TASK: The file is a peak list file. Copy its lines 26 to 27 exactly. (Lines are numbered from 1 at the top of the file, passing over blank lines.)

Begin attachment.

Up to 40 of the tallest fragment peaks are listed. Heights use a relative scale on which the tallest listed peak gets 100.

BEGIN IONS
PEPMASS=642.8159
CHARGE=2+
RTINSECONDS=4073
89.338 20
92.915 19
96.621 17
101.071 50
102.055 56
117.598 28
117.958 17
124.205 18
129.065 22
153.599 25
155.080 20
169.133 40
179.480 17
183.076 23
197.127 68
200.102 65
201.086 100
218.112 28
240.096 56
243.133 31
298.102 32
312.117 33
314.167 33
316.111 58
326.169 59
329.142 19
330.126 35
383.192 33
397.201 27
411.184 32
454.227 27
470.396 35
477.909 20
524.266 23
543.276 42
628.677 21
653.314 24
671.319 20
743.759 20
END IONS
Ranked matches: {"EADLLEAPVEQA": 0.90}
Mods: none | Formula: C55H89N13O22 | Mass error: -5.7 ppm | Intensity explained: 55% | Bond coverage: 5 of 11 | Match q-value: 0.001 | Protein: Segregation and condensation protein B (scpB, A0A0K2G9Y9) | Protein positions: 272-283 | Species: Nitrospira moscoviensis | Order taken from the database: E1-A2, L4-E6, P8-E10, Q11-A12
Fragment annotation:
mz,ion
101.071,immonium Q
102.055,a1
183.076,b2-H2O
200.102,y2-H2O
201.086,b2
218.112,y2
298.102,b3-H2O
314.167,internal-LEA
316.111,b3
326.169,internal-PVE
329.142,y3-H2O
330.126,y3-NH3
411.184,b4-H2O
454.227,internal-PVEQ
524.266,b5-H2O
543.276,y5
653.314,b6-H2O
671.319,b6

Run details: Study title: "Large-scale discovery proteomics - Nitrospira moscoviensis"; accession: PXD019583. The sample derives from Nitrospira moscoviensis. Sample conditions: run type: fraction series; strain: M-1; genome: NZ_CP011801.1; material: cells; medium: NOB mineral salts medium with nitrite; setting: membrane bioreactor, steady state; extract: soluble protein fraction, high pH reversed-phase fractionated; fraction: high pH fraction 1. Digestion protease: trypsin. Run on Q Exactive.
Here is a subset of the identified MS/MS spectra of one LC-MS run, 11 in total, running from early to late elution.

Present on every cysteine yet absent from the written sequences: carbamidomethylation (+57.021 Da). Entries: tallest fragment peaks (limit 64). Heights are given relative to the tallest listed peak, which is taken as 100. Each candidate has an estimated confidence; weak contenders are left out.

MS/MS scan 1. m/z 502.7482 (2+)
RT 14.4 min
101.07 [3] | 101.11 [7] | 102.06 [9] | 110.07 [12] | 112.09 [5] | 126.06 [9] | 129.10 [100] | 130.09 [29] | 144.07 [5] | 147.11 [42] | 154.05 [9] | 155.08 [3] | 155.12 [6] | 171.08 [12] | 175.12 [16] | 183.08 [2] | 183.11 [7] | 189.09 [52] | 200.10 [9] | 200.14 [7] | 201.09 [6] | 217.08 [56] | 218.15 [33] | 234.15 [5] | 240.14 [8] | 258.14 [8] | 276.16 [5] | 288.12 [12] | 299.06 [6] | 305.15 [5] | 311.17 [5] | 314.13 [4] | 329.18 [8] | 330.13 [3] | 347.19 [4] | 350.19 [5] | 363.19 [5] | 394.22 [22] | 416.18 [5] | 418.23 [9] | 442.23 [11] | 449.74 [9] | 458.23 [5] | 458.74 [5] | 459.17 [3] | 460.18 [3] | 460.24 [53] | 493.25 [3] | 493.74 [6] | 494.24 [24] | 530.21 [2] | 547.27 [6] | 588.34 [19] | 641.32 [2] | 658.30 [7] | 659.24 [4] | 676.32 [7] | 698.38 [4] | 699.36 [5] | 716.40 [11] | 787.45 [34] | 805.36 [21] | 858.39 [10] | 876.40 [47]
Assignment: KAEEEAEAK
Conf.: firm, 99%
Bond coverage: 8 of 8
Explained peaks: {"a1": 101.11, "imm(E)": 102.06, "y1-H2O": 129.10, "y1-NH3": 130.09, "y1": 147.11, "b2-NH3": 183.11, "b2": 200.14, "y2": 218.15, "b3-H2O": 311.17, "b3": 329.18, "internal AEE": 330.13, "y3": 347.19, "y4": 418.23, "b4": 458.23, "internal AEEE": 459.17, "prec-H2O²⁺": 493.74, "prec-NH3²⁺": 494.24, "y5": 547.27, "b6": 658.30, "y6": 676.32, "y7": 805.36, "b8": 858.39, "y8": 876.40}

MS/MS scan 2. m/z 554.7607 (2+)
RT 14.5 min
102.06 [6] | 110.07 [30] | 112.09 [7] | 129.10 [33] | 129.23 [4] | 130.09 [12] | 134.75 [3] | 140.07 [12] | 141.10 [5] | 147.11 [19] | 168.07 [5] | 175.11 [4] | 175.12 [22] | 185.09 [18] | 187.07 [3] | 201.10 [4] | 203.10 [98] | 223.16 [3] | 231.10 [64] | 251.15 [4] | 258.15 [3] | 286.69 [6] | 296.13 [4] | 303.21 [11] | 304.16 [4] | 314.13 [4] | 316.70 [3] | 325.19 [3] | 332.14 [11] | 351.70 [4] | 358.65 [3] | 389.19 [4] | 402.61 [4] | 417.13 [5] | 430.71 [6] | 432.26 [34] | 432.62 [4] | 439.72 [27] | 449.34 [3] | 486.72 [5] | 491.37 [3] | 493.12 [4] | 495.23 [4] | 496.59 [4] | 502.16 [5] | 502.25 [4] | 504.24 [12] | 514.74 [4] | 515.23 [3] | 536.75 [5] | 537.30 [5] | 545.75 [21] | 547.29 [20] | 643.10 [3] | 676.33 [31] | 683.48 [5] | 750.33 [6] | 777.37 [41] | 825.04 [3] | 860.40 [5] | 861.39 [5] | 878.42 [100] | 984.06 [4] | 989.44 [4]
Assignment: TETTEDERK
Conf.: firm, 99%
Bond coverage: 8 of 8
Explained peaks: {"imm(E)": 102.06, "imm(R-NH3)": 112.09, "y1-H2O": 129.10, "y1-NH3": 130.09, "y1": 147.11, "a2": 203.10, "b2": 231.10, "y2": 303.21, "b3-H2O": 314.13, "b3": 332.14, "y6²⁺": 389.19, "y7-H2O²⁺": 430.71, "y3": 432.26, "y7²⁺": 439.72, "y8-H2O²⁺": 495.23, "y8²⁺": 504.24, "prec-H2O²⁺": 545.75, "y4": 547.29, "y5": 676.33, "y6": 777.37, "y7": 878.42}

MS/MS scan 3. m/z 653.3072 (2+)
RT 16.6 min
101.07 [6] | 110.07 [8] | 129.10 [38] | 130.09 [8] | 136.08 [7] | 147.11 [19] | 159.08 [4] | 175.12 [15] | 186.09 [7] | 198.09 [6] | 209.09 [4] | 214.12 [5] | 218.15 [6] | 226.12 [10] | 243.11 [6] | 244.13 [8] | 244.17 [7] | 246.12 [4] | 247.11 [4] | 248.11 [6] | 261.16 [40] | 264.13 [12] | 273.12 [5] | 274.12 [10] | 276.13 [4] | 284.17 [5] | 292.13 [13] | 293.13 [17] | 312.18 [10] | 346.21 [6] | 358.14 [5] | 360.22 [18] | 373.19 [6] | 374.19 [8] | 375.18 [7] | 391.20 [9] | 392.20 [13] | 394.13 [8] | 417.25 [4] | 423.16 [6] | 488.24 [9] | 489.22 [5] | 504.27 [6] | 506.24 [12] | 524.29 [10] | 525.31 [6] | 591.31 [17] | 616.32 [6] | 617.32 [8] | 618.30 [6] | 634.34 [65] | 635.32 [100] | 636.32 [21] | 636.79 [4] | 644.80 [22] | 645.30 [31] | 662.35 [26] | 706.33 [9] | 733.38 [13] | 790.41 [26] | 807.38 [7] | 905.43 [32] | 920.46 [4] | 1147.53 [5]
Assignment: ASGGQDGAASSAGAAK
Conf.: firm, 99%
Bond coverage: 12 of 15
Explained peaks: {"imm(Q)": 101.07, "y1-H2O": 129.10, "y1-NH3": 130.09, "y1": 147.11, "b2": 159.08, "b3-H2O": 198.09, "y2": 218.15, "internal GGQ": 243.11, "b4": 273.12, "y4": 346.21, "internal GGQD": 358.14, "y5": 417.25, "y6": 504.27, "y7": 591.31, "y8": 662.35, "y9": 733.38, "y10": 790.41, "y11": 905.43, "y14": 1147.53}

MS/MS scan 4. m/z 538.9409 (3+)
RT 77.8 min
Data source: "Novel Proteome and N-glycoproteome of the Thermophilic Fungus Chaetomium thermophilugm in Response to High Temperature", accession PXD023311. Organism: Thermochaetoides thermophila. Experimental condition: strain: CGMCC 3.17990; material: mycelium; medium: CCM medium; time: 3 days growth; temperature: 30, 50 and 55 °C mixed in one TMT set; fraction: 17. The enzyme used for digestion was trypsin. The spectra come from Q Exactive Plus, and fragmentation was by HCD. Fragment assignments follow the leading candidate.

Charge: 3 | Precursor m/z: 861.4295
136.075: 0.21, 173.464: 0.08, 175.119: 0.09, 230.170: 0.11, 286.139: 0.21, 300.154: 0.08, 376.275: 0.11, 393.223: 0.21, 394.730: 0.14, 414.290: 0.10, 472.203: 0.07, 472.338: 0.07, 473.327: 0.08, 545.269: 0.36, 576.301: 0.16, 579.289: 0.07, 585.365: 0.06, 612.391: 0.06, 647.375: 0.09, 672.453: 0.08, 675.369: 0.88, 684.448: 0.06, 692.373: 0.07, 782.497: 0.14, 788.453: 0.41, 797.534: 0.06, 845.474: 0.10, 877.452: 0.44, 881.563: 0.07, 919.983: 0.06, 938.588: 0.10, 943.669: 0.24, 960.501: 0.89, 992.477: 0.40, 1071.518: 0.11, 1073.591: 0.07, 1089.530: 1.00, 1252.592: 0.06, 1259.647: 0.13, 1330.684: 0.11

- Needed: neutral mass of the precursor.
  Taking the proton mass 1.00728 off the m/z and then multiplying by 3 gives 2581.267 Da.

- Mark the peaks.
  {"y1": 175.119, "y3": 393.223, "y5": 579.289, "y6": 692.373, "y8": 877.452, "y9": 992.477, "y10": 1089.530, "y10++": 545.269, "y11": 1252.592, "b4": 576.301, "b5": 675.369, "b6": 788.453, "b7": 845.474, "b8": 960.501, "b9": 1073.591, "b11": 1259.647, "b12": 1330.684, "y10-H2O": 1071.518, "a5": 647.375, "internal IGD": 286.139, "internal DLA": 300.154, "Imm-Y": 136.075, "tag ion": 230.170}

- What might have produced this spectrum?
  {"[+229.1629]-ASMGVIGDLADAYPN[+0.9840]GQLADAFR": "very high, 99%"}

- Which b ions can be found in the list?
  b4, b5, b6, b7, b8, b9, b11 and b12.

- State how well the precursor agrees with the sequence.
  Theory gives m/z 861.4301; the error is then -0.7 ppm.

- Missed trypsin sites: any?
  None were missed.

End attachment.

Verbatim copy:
298.102 32
312.117 33